Core Exam Information

Previous Core Exams

M.S. Core Comprehensive Exam (Core Exam) Registration Information

The Core Exam is generally offered on the third Friday following the start of the semester. The next Core Exam will be held on:

Friday, February 10, 2012 9:30 a.m.

The exam is held in room 412 WWH from 9:30 a.m. to 12:00 p.m and 1:45 to 3:15 p.m. Students must arrive at least 15 minutes before the start of each session to sign in and present their NYU ID card. The programming languages and operating systems questions are given in the morning session, the algorithms questions in the afternoon.

To register for the Core Exam, send an email to Jen Rose Alexander at

Please include the following information on one line, in the body of your message:

Last Name, First Name UID (without the use of dashes separating the numbers)

For example:

 Doe, John N12345678

Students will receive a confirmation to their email requesting registration within two business days. Students must register at least one week in advance for the Core Exam. For the Spring 2012 Core Exam, the last day to register to take the Core Exam is Friday, February 3rd. We will not accept registrations after that day.

Core Exam (MS)

In addition to the course requirements, students in the MSCS program under the MSCS Degree Requirements Prior to Fall 2009 must pass the Core Exam. Please note that MSCS students under the MSCS Degree Requirements Effective Fall 2009 do not need to take the Core Exam.

This exam is based on three core courses: Fundamental Algorithms (G22.1170), Programming Languages (G22.2110) and Operating Systems (G22.2250), plus additional material listed in the syllabus below. All questions on the exam are given equal weight and are scored from 1 to 10. Both the individual answers and the total scores are curved to determine the passing grade.

Every student gets two chances to pass the Core Exam. A student who registers for and attends the exam will be considered to have used one of these two chances, even if he or she does not submit the exam. Cancellations of exam registration will be accepted until 5:00 P.M. the day before the exam. If the student fails both times, the student will be terminated from the program and will not receive the degree.

Graduation cannot take place earlier than three months after you have passed the Core Exam. If you pass the Core exam administered at the start of the spring term, and that is your final degree requirement, you will be eligible to graduate in May; you must then register for Maintenance of Matriculation (G47.4747-001) for the spring semester. Passing the exam administered in the beginning of the fall semester as your final requirement qualifies you for a January degree and you will have to register for Maintenance of Matriculation (G47.4747-001) for the fall semester.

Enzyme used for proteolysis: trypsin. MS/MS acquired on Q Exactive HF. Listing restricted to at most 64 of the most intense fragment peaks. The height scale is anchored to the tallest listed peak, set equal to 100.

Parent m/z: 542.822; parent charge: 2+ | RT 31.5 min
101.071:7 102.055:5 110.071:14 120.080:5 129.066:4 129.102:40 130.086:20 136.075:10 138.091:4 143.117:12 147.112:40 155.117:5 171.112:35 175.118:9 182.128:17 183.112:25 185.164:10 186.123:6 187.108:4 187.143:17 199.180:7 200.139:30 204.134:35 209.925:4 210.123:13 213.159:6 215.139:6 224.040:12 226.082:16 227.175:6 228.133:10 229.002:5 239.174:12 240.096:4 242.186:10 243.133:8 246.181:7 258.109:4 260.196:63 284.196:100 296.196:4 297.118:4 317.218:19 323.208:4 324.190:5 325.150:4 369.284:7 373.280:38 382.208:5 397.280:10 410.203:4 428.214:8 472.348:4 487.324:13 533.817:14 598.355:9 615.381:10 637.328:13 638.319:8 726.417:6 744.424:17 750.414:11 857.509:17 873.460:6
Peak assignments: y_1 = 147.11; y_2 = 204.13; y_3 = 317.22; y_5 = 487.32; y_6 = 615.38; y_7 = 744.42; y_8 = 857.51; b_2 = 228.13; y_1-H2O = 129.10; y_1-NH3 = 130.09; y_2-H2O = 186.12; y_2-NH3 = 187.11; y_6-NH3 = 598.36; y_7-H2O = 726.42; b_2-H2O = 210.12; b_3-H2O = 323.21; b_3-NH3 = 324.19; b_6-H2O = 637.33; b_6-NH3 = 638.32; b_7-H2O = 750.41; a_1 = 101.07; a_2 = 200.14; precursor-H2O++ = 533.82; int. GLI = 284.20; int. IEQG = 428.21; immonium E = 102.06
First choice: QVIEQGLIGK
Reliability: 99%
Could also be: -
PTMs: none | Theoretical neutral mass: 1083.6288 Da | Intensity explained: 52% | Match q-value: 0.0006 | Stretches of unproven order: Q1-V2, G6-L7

All students are strongly urged to take the Core Exam at the first available opportunity after completing at least 6 courses in the MS program. For a typical full-time student admitted in the fall semester, it would mean taking the exam in September, at the start of your third semester. This is especially important for international students on a 2-year visa, as it would allow time for a second and final attempt in your final semester.




  • Analysis of the correctness and running time of algorithms.
  • Basic data structures: arrays, stacks, queues, linked lists, binary trees.
  • Recurrence equations.
  • Sorting algorithms: mergesort, binsort, quicksort, heapsort.
  • Selection. Binary search. Hashing.
  • Binary search trees and balanced trees.
  • Graphs: spanning trees, shortest paths, connectivity, depth-first search, breadth-first search.
  • Algorithm design: dynamic programming, divide and conquer.


  • Cormen, Leiserson, and Rivest, Introduction to Algorithms, UPDATED: chaps. 1-5 1-4 + appendix A, 7-14 6-13, 23-26 22-25.
  • Baase, Computer Algorithms, chaps. 2-4.

Operating Systems


  • File systems.
  • Memory management: Segmentation, paging, virtual memory, storage allocation. Concurrent processes, classical coordination problems, semaphores, critical sections, monitors. processor scheduling. I/O. The structure of UNIX.


  • Tannenbaum, Modern Operating Systems

Programming Languages


  • Syntactic issues: regular expressions, context-free grammars (CFG), BNF.
  • Imperative languages: program organization, control structures.
  • Types in imperative languages: strong typing, type equivalence, unions and discriminated types in C and Ada.
  • Block structure, visibility and scoping issues, parameter passing.
  • Systems programming and weak typing: exposing machine characteristics, type coercion, pointers & arrays in C.
  • Run-time organization of block-structured languages: static scoping, activation records, dynamic and static chains, displays.
  • Programming in the large: abstract data types, modules, packages and namespaces in Ada, Java, and C++.
  • Functional programming: list structures, higher order functions, lambda expressions, garbage collection, metainterpreters in Lisp and Scheme. Type inference and ML.
  • Object-Oriented programming: classes, inheritance, polymorphism, dynamic dispatching. Constructors, destructors and multiple inheritance in C++, interfaces in Java.
  • Generic programming: parametrized units and classes in C++, Ada and Java.
  • Concurrent programming: threads and tasks, communication, race conditions and deadlocks, protected methods and types in Ada and Java.


  • Scott: Programming Language Pragmatics
  • Stroustrup: The C++ Programming Languages
  • Barnes: Programming in Ada95
  • The Scheme Revised Report

Compilers (Starting with the September 2008 Core Exam, Compilers will no longer be part of the Core Exam)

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